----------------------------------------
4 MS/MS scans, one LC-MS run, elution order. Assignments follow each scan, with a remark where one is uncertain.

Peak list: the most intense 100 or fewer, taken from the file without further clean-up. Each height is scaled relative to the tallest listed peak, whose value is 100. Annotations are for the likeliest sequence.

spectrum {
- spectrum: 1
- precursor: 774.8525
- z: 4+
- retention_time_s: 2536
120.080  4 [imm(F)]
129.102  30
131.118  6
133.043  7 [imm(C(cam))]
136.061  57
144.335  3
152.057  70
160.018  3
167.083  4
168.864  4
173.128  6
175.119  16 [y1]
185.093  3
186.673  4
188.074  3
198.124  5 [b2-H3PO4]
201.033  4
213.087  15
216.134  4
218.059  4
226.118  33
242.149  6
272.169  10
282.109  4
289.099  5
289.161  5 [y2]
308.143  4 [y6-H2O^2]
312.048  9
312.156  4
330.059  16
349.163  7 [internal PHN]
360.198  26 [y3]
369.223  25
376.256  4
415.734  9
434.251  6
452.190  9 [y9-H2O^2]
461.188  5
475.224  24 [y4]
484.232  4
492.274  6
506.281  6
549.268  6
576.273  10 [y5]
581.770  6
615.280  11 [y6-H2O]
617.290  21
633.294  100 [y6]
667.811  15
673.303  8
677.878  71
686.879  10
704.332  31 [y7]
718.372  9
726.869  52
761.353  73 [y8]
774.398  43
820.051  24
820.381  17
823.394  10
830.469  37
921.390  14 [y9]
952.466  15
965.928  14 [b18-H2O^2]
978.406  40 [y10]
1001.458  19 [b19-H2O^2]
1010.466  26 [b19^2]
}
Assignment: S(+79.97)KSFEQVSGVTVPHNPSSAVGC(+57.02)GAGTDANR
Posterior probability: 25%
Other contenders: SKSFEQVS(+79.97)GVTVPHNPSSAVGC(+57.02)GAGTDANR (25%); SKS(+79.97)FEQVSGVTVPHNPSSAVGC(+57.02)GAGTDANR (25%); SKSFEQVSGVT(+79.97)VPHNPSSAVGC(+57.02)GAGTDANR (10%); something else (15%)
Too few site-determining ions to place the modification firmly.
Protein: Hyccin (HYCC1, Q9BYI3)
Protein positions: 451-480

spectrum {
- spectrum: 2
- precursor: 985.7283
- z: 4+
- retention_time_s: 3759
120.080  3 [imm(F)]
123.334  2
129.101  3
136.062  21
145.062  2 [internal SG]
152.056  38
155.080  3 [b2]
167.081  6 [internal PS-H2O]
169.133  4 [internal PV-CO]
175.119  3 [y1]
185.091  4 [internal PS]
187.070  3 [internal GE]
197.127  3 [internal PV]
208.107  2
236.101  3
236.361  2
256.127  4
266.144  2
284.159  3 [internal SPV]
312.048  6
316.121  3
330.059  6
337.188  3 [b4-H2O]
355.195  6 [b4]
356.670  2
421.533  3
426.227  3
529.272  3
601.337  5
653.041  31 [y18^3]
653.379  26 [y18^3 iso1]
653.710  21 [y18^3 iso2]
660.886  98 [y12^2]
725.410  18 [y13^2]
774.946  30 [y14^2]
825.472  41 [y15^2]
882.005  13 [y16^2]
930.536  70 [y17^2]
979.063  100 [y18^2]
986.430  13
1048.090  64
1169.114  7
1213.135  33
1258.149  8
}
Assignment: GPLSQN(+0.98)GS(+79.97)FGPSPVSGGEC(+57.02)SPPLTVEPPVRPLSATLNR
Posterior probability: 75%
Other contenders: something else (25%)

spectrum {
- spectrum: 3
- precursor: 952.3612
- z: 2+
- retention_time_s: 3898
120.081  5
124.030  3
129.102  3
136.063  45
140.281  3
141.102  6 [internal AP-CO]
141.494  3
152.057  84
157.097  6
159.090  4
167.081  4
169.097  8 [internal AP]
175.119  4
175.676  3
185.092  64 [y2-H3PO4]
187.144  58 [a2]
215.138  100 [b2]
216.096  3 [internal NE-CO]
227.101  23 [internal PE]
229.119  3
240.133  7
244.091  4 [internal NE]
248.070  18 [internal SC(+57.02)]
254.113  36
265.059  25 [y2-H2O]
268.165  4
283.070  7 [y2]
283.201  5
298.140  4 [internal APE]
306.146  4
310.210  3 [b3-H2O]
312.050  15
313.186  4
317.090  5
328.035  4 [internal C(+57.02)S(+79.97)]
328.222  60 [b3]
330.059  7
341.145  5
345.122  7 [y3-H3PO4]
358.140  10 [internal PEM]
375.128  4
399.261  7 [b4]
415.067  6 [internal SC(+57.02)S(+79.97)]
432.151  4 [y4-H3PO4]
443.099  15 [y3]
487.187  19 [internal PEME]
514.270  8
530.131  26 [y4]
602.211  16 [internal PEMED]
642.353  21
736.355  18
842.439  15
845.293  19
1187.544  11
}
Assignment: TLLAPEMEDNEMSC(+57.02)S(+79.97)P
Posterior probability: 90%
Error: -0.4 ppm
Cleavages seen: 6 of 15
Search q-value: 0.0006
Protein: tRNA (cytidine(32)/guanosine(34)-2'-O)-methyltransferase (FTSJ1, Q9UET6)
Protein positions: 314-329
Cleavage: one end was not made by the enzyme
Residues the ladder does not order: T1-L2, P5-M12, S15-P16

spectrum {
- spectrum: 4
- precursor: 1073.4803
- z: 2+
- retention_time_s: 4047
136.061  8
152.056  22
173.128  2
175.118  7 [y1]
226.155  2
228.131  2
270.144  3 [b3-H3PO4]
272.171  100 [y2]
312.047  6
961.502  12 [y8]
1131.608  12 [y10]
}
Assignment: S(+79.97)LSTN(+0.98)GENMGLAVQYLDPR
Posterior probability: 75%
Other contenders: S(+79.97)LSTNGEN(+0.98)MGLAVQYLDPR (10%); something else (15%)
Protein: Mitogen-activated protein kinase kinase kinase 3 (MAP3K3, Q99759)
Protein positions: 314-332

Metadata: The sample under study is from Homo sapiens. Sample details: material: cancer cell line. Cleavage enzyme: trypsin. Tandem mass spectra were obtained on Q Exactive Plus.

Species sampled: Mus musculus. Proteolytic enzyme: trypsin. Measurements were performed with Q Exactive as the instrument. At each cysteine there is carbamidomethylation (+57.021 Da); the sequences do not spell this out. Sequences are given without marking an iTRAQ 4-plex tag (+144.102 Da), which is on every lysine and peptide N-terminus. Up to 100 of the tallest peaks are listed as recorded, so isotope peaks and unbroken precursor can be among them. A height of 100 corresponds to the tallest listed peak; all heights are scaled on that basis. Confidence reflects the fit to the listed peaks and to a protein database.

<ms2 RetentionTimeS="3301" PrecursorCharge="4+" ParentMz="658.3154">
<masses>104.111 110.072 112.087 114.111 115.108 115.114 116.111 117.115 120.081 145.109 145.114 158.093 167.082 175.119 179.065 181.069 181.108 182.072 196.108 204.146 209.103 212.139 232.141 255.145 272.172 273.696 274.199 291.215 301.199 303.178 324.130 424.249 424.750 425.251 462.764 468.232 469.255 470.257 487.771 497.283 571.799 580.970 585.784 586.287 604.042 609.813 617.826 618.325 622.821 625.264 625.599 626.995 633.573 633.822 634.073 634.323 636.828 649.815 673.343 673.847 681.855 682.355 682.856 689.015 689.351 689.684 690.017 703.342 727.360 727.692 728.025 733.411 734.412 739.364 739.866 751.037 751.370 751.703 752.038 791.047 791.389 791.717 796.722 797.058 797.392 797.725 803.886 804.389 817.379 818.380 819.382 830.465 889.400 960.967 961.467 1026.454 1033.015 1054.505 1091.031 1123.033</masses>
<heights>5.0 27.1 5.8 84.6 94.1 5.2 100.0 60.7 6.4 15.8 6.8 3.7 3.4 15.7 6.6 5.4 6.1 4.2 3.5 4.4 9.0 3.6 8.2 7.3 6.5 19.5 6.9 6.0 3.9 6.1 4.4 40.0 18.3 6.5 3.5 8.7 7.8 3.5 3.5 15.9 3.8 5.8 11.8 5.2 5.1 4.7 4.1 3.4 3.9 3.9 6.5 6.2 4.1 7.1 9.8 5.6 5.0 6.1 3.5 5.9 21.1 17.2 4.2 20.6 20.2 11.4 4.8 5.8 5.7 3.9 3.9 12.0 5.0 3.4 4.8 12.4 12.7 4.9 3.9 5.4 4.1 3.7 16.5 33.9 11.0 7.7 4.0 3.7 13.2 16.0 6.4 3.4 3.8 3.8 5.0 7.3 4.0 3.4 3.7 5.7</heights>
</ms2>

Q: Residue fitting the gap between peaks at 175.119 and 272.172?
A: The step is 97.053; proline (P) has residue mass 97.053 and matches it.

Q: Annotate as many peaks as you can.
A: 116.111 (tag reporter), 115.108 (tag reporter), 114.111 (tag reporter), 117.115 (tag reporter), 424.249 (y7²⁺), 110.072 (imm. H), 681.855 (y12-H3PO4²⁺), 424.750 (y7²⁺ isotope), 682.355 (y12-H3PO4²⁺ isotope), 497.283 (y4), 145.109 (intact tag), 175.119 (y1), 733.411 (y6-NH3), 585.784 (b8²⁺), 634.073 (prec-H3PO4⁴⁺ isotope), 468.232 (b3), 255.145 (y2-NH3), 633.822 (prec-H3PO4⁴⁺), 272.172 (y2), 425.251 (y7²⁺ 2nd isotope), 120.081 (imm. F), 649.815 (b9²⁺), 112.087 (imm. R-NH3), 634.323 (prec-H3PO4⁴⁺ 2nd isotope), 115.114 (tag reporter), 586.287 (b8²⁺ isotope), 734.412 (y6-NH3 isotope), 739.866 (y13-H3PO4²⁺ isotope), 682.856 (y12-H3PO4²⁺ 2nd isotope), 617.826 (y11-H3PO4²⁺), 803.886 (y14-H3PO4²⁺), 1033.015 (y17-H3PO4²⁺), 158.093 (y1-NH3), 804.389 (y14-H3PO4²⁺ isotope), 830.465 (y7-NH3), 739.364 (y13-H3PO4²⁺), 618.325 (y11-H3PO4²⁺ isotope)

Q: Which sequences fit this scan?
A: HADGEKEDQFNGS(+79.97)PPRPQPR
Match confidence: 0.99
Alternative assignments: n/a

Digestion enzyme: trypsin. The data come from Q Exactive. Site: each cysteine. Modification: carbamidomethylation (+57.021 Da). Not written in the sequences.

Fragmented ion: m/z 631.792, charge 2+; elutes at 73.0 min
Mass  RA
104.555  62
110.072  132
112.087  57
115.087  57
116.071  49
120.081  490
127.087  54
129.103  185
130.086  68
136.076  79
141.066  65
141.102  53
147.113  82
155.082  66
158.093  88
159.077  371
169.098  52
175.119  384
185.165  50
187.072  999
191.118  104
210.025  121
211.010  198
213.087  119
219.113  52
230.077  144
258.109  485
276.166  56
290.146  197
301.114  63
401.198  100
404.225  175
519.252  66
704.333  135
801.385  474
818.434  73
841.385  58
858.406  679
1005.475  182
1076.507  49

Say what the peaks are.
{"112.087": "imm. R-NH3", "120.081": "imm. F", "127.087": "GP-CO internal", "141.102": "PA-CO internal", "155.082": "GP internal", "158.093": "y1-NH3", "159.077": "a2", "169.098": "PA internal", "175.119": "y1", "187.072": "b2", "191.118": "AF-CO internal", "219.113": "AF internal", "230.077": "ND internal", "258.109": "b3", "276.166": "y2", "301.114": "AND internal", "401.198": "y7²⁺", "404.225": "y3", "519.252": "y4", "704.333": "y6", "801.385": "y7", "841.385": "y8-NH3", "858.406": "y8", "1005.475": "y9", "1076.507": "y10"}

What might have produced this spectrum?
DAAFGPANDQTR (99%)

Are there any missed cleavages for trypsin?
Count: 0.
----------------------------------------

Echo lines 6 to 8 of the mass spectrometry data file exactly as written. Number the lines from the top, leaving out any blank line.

- z: 4+
- retention_time_s: 2536
120.080  4 [imm(F)]